Christianity in Ancient Africa

Instructor: Christopher Muscato

Chris has a master's degree in history and teaches at the University of Northern Colorado.

Christianity has been practiced in Africa longer than almost anywhere else, but what this religion has meant in Africa has changed over time. In this lesson, we'll look at the history of Christianity in ancient Africa and see how it spread.

Christianity and Africa

Africa is one of the largest and most populous continents in the world, as well as the birthplace of humanity. Christianity is the world's largest religion, practiced by roughly 2.2 billion people worldwide. So, how does the world's largest religion look in this major continent? To understand what Christianity means in Africa today, we need to look at the spread of this religion in Africa across history.

Christianity has a long history in Africa
Christianity in Africa

The Introduction of Christianity

Christianity, as a religion, originated in the early 1st century CE following the teachings of Hebrew leader Jesus Christ of Nazarene and his disciples. It started around the eastern Mediterranean region, ranging from roughly Greece through the Levant, and spread from there. So, Christianity first entered Africa along the Mediterranean and Red Seas, moving into Northern Africa and the Arabian Peninsula by the late first or early second centuries CE. According to tradition, the disciple Mark the Evangelist was the one to first start preaching Christianity in Alexandria, Egypt, meaning that Northern Africa may have practiced Christianity even earlier than most of Europe.

Saint Mark was said to bring Christianity to Africa
St Mark

The Coptic, or Egyptian, branch of Christianity took root and began to spread across Northern Africa. The religion was popular largely amongst the lower classes, although it also seems to have been favored by many scholars in Alexandria. In particular, it became seen as a form of resistance against the pagan Roman Empire that was securing more and more of a hold over Northern Africa.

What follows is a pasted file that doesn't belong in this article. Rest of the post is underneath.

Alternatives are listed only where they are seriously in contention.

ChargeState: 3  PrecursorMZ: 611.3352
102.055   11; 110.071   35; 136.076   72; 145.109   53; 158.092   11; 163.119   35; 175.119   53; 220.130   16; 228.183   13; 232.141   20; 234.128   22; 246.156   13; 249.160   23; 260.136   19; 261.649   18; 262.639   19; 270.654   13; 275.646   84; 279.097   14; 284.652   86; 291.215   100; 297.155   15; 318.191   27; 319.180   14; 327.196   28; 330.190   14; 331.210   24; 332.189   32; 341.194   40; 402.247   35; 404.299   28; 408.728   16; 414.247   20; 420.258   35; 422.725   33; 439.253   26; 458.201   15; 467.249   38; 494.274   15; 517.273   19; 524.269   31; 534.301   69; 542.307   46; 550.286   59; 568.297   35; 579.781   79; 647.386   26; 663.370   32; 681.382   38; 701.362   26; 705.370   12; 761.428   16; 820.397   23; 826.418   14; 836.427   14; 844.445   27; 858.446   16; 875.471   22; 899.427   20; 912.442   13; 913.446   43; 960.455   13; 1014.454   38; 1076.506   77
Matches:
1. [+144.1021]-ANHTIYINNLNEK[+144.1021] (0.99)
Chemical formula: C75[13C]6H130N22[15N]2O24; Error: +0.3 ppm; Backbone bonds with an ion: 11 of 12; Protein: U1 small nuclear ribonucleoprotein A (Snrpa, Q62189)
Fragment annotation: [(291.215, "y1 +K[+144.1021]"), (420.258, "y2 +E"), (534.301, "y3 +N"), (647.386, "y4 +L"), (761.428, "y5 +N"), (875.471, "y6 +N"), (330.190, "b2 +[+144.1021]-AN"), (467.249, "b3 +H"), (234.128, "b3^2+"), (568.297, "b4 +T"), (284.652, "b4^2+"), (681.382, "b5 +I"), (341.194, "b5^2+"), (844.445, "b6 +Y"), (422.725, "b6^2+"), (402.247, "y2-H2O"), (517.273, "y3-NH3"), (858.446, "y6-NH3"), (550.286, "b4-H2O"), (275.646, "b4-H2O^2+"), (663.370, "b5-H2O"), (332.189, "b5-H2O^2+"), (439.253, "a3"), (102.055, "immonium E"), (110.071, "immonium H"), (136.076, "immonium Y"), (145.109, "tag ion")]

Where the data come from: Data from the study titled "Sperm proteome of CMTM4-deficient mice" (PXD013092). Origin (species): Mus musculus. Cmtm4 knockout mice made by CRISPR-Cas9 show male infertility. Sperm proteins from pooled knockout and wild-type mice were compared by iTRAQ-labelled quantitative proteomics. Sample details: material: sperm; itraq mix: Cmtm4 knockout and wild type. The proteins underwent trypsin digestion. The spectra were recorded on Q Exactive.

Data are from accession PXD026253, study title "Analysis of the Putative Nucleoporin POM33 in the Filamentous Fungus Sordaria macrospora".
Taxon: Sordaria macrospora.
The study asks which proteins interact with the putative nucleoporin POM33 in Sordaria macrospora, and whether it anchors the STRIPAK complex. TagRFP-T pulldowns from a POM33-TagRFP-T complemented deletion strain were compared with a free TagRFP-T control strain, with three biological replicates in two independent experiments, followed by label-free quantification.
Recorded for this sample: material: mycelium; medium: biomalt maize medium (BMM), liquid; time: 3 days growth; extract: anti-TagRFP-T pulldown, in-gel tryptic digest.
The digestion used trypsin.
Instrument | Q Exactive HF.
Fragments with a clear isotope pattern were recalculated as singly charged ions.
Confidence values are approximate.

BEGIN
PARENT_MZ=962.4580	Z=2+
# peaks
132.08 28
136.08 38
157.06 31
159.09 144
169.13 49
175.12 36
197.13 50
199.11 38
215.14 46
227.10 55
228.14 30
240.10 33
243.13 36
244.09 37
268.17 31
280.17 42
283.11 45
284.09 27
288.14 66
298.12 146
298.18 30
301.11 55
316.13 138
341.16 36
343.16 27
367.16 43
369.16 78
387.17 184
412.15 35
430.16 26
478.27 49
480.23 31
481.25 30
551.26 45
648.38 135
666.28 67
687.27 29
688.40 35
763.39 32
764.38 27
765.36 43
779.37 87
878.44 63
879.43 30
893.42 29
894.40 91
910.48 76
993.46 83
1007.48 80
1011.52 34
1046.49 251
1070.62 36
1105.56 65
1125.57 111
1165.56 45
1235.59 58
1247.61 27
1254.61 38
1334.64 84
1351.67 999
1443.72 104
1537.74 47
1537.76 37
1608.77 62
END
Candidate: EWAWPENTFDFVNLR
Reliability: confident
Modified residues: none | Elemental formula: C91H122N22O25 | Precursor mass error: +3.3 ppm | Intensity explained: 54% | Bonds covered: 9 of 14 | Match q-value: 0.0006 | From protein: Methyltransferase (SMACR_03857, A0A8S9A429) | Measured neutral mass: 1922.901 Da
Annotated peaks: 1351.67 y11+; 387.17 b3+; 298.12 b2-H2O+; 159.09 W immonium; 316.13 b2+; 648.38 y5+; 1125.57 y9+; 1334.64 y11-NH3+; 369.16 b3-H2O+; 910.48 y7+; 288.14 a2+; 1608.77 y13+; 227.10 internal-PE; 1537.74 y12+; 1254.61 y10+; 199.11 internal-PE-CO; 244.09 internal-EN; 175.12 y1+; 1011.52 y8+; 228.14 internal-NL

The Spread of Christianity

Christianity spread as a popular religion across Northern Africa, reaching into what is now Ethiopia and other regions along the Red Sea. For a long time it was practiced by the people, but still persecuted widely by various kingdoms and states, including those areas controlled by the Romans. So, it was largely practiced in secret. This began to change in the 4th century. In what is now Ethiopia was an extremely powerful kingdom called Axum, which drew its wealth and power from international trade routes along the Red Sea. Axum was ruled by a man named King Ezana, who around 327 CE became one of the first rulers in the world to make Christianity the official religion of his kingdom. Axum was the first African kingdom to fully embrace Christianity, and it became a major center for the religion, as well as home to the Ethiopian Orthodox Church. As a wealthy, powerful, and internationally-respected state, in many ways it was seen as the first real Christian success story and ideal model for other kingdoms. In fact, the city of was so important to early Christians that it has been proposed as a potential resting place of the lost Ark of the Covenant.

The Ark of the Covenant in an Ethiopian church painting
Ark of the Covenant

Christianity and Islam

Christianity became the de facto religion of Northern Africa, at least until the 7th century when a new religion called Islam swept across the region. Early Islam was followed by some extremely militaristic states that marched across Northern Africa, resulting in a wave of conversion.

The rapid rise of Islam in Northern Africa alarmed the Christian kingdoms of Europe. By the medieval era, Europeans had not established contact with sub-Saharan Africa, as they could not manage to cross the desert. However, the rise of Islam helped spurn a desire to spread Christianity further south. This was supported with folktales that emerged about lost, ancient Christian kingdoms in the heart of Africa. The most famous was that supposedly ruled by Christian king named Prester John, who was said to control vast wealth but was cut off from the rest of the Christian world by Islamic states on all sides.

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